Mercator Blog

Distributed ID and Self-Sovereign Identity Are Years Away but Impact EMV 3D Secure Deployment Now
Date: August 15, 2019
Tim Sloane
VP, Payments Innovation
Various new technologies related to identity (ID) are being deployed by different infrastructure suppliers and woven into new solutions that aspire to expand the problems that can be addressed. This can be confusing. For example, identity solutions are currently provided by data aggregators that collect data from multiple sources, including government databases and banks, and make that aggregate data available to help validate individuals’ identity, credit risk, and other attributes. In the United States, that business is under attack from two quarters. The U.S. Office of Management and Budget has issued a memo requiring agencies that have data commonly used to validate identities to make that data available via application programming interfaces (APIs), which may open the door to more competition and apply downward pressure on the margins of data aggregators. At the same time, many key players, including IBM, Microsoft, and Mastercard to name three, have established policies that embrace an entirely new approach to identity management that places individuals in control of their own personal data and to whom it may be released and increases the granularity of the data to be released. This solution, called self-sovereign identity, enables the authenticated user to verify only data that is needed for the purpose of enrollment. A person can have the state verify she is over 21 and the bank can verify that she earns more than $100,000 annually without releasing the actual data behind the claim. At the same time, this solution logs all of the data the person has released and to whom while also enabling fees to be applied by the authenticator to the validator.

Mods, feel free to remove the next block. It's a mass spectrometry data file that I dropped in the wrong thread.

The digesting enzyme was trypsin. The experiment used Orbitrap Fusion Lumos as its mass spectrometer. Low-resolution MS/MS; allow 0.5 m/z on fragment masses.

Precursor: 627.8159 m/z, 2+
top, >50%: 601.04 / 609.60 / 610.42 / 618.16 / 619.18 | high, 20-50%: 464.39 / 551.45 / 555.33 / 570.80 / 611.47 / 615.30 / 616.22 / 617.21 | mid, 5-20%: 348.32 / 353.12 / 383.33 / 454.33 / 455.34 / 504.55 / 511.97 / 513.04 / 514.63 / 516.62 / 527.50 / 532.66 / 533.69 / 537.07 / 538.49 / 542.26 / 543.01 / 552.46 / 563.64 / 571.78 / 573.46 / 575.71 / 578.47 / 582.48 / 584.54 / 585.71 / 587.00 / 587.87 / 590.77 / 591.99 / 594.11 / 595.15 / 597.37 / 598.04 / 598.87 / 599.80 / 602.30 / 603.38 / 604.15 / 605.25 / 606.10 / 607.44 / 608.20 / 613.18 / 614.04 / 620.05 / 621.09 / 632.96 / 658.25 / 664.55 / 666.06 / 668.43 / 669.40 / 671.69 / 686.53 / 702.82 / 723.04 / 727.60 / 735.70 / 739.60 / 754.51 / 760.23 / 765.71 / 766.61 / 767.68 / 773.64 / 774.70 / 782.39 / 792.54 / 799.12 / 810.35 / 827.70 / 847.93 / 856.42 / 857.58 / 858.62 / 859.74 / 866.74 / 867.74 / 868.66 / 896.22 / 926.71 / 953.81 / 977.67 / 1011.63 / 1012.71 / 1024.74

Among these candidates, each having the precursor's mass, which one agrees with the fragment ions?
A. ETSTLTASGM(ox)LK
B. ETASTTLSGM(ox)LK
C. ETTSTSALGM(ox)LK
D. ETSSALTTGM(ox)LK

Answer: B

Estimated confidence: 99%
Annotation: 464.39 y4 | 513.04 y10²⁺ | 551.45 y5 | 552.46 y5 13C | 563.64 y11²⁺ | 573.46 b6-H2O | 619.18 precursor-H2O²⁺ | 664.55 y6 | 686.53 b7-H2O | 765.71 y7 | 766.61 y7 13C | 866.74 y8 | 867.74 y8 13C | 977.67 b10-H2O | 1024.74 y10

Self-sovereign identity can be combined with private/public key encryption to authenticate the individual using biometrics in the mobile device as performed by devices that adhere to Fast Identity Online (FIDO). Each validator using FIDO receives a unique key. If these technologies or others enable a new level of authentication, they will also support the Zero Trust Security model, which replaces the traditional firewall security model. Zero trust security is based on authenticating and controlling access to assets entirely by defining who the user is and what access that person should have. Google’s BeyondCorp initiative is implementing this model today.

Anyone who follows activities of the payment networks will be aware that they are expanding their security solutions well beyond banks and payment cards using tokenization and EMV 3D Secure. The new EMV 3D Secure standard from EMVCo extends the authentication effort directly into internet and mobile devices by collecting device information and sometimes user behavior information. Every major payment network has an offering that extends that authentication to all digital access, web and mobile device alike. To enable this expanded authentication capability, Mastercard acquired NuData Security and Visa implemented Visa ID Intelligence, while American Express acquired InAuth. So the largest payment networks have all expanded the authentication technology they have into web browser and mobile device authentication that utilizes device fingerprinting and behavioral biometrics. The networks are unlikely to stop there.

This Mercator Advisory Group research report, Distributed and Self-Sovereign Identity Solutions: Part 1, Technology Overview, is Part 1 of a two-part review of digital identity verification with a specific focus on self-sovereign identity solutions. Part 1 explains the concept, introduces some of the organizations attempting to advance the technology, and reviews an implementation. The forthcoming Part 2 will provide a profile of suppliers and evaluate their participation in the standards bodies developing these digital identity solutions.